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Hoffmann, R. A wiki for the life sciences where authorship matters. Nature Genetics (2008)

Construction and characterization of a triple-recombinant vaccinia virus encoding B7-1, interleukin 12, and a model tumor antigen.

BACKGROUND: Construction of recombinant viruses that can serve as vaccines for the treatment of experimental murine tumors has recently been achieved. The cooperative effects of immune system modulators, including cytokines such as interleukin 12 (IL-12) and costimulatory molecules such as B7-1, may be necessary for activation of cytotoxic T lymphocytes. Thus, we have explored the feasibility and the efficacy of inclusion of these immunomodulatory molecules in recombinant virus vaccines in an experimental antitumor model in mice that uses Escherichia coli beta-galactosidase as a target antigen. METHODS: We developed a "cassette" system in which three loci of the vaccinia virus genome were used for homologous recombination. A variety of recombinant vaccinia viruses were constructed, including one virus, vB7/beta/IL-12, that contains the following five transgenes: murine B7-1, murine IL-12 subunit p35, murine IL-12 subunit p40, E. coli lacZ (encodes beta-galactosidase, the model antigen), and E. coli gpt ( xanthine-guanine phosphoribosyltransferase, a selection gene). The effects of the recombinant viruses on lung metastases and survival were tested in animals that had been given an intravenous injection of beta-galactosidase-expressing murine colon carcinoma cells 3 days before they received the recombinant virus by intravenous inoculation. RESULTS: Expression of functional B7-1 and IL-12 by virally infected cells was demonstrated in vitro. Lung tumor nodules (i.e., metastases) were reduced in mice by more than 95% after treatment with the virus vB7/beta/IL-12; a further reduction in lung tumor nodules was observed when exogenous IL-12 was also given. Greatest survival of tumor-bearing mice was observed in those treated with viruses encoding beta-galactosidase and B7-1 plus exogenous IL-12. CONCLUSION: This study shows the feasibility of constructing vaccinia viruses that express tumor antigens and multiple immune cofactors to create unique immunologic microenvironments that can modulate immune responses to cancer.[1]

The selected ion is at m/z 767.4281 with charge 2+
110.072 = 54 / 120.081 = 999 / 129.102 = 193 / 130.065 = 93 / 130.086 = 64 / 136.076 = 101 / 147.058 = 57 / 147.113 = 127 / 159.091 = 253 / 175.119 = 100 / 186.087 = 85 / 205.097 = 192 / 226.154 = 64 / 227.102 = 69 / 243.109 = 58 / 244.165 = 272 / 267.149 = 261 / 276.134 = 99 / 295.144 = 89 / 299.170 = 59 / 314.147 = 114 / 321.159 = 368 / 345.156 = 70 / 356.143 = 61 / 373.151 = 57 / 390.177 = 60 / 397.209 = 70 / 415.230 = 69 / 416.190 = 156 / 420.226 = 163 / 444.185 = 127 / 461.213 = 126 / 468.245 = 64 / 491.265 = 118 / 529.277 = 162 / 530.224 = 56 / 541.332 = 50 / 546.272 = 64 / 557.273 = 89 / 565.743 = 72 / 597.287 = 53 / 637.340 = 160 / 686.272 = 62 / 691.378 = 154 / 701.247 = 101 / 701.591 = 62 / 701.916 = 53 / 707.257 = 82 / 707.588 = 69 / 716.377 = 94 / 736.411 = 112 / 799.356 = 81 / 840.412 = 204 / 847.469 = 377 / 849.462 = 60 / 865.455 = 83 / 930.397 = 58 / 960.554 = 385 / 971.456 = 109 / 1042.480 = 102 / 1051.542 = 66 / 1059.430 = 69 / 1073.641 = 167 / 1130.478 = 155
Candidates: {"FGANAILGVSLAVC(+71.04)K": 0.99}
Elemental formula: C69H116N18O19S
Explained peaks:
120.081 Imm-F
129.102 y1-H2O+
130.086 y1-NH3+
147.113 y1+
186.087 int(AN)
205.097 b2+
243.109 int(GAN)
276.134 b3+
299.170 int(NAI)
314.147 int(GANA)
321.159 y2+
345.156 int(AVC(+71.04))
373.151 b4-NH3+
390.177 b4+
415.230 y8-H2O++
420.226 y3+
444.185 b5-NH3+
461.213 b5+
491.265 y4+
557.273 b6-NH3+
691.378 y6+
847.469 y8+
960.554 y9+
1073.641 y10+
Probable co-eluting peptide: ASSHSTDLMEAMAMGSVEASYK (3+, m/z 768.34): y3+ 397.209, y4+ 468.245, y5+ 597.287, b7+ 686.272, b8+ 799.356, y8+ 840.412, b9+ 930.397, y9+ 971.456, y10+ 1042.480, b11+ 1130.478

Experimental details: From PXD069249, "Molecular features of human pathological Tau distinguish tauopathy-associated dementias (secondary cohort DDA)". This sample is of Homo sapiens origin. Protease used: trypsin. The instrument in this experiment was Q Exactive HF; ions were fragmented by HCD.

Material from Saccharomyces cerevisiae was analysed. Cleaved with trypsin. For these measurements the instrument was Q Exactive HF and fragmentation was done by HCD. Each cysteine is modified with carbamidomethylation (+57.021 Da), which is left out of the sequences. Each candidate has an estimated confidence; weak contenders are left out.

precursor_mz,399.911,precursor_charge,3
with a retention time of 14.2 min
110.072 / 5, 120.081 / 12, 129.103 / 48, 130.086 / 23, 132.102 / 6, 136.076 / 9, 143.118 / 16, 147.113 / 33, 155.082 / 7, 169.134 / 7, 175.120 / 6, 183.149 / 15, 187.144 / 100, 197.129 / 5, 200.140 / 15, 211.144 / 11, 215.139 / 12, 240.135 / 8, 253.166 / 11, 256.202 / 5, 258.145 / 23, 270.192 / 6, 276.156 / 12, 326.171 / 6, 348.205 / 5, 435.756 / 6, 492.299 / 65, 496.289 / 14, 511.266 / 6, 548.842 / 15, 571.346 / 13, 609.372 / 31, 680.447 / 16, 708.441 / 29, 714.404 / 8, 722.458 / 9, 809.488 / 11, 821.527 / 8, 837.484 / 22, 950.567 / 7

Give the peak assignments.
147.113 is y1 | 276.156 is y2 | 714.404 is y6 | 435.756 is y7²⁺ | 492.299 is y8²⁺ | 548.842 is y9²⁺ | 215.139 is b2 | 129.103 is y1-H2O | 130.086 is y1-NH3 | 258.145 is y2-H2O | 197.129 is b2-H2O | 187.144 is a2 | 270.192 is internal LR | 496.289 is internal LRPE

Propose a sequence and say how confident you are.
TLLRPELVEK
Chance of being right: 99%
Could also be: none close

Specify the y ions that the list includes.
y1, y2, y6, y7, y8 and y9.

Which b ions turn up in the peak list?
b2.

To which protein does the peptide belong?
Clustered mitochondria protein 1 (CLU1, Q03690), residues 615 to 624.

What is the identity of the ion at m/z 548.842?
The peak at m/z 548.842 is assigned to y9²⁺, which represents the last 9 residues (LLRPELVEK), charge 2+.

1. Construction and characterization of a triple-recombinant vaccinia virus encoding B7-1, interleukin 12, and a model tumor antigen. Carroll, M.W., Overwijk, W.W., Surman, D.R., Tsung, K., Moss, B., Restifo, N.P. J. Natl. Cancer Inst. (1998) [Pubmed]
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